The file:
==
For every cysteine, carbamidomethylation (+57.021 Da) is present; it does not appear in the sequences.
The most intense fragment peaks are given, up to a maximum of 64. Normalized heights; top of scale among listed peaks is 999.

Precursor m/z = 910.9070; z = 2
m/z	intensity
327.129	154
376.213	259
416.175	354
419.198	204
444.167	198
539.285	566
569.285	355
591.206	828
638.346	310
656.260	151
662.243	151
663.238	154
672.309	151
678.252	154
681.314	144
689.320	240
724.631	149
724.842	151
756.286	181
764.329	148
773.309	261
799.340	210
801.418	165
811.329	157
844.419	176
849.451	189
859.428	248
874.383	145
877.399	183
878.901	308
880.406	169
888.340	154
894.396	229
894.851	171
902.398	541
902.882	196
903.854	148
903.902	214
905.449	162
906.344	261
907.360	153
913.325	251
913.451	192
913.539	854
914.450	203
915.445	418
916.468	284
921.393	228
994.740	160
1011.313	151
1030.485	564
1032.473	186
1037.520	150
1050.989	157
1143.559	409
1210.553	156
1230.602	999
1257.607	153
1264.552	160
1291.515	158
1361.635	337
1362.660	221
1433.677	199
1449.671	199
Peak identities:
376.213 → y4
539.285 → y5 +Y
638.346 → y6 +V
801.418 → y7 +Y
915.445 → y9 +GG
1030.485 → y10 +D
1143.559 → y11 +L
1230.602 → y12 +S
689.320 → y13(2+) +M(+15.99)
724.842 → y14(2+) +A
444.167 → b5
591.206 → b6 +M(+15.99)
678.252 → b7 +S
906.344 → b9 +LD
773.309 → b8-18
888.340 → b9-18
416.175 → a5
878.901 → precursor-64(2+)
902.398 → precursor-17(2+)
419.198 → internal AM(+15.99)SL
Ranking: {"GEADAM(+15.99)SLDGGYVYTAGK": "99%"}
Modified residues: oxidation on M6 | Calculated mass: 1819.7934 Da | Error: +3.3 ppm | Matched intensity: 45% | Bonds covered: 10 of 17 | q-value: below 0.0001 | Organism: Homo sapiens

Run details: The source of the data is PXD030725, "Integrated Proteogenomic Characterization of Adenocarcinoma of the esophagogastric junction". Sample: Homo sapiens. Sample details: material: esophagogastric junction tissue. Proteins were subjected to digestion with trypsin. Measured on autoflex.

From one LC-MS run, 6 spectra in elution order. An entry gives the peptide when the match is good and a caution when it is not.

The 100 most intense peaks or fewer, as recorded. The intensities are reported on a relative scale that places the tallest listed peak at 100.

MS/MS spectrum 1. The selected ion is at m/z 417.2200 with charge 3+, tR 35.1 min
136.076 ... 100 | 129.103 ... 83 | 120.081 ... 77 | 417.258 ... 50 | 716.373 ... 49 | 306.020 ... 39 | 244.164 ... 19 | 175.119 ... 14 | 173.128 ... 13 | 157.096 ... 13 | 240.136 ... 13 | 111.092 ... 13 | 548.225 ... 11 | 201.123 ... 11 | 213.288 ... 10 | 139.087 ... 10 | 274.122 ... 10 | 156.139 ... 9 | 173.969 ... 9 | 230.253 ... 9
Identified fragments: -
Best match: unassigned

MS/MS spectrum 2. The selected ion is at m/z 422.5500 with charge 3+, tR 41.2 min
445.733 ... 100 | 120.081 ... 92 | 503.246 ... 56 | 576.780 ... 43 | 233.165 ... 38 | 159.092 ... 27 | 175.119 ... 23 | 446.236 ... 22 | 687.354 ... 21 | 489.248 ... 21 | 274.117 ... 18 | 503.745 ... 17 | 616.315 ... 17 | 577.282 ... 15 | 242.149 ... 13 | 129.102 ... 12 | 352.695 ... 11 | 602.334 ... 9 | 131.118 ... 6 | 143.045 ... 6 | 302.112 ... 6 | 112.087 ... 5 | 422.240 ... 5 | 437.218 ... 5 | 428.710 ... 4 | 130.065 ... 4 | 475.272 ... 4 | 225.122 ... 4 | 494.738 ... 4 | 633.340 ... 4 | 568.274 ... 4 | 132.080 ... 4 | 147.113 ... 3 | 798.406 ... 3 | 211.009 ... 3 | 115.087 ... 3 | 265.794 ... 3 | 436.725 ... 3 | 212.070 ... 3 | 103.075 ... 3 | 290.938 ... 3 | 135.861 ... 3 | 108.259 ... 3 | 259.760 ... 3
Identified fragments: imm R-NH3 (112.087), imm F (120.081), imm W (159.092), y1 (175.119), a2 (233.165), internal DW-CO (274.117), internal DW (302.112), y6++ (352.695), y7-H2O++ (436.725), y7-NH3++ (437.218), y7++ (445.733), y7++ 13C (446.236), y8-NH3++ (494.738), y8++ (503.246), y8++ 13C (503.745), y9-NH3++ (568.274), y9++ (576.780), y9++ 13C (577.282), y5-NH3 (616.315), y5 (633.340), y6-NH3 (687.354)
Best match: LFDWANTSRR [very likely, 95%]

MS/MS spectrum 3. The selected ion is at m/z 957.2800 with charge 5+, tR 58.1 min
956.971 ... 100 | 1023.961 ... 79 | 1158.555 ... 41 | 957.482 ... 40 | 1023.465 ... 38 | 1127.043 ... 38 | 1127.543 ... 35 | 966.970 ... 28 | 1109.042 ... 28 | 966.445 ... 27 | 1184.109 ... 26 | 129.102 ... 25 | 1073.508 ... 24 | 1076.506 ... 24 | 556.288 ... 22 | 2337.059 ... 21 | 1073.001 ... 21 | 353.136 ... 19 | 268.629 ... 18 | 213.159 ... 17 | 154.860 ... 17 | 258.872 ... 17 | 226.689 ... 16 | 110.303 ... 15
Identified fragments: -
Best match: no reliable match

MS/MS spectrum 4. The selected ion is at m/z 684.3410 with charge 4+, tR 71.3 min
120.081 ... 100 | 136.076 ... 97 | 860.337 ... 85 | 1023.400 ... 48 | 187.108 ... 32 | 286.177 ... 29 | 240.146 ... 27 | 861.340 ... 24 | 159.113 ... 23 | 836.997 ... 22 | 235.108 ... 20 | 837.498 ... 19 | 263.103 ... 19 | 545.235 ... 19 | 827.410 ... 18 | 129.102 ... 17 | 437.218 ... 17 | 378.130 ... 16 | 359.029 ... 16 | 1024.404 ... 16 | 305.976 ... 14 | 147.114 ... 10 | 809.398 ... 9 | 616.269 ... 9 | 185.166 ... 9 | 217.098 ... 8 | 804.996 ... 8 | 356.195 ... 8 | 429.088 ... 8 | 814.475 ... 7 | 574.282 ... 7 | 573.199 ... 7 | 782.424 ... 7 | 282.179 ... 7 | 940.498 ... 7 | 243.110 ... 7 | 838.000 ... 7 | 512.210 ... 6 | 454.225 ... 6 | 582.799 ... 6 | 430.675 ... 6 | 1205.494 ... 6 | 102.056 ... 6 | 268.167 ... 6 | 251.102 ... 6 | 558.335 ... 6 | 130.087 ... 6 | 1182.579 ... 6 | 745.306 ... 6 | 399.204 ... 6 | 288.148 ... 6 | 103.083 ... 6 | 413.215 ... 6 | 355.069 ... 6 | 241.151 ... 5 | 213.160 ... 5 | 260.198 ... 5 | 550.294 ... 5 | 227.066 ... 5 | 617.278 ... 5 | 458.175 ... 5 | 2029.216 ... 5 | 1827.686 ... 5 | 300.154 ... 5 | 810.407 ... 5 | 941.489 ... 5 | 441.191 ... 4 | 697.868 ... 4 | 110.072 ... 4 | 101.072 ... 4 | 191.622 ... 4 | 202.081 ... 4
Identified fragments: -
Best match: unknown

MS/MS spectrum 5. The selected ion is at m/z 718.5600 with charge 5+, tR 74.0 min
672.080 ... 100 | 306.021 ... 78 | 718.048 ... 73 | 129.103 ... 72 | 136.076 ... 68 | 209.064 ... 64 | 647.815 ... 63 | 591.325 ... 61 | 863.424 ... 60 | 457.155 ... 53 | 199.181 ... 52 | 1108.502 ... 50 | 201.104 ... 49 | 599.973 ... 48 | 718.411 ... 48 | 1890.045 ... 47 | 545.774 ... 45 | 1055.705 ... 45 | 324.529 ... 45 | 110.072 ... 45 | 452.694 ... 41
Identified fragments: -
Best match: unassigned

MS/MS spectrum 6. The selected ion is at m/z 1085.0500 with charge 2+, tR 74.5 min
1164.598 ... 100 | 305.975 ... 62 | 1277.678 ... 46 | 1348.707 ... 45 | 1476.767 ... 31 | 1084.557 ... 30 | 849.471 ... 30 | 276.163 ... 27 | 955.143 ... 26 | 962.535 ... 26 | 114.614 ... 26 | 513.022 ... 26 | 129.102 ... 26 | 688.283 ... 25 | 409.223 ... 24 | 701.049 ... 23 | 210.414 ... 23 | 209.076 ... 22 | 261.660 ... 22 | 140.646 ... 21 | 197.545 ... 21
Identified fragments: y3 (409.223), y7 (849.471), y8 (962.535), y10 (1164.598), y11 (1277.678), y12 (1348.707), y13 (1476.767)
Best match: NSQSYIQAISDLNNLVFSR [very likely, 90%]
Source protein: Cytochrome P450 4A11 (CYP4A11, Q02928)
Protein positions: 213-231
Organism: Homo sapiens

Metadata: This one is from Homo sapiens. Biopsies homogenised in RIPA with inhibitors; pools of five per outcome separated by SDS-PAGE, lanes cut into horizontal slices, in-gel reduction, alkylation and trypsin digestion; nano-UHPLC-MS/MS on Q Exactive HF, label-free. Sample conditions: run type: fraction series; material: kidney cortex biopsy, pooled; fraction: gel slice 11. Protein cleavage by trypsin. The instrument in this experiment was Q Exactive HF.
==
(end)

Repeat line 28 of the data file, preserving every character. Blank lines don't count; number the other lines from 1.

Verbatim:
811.329	157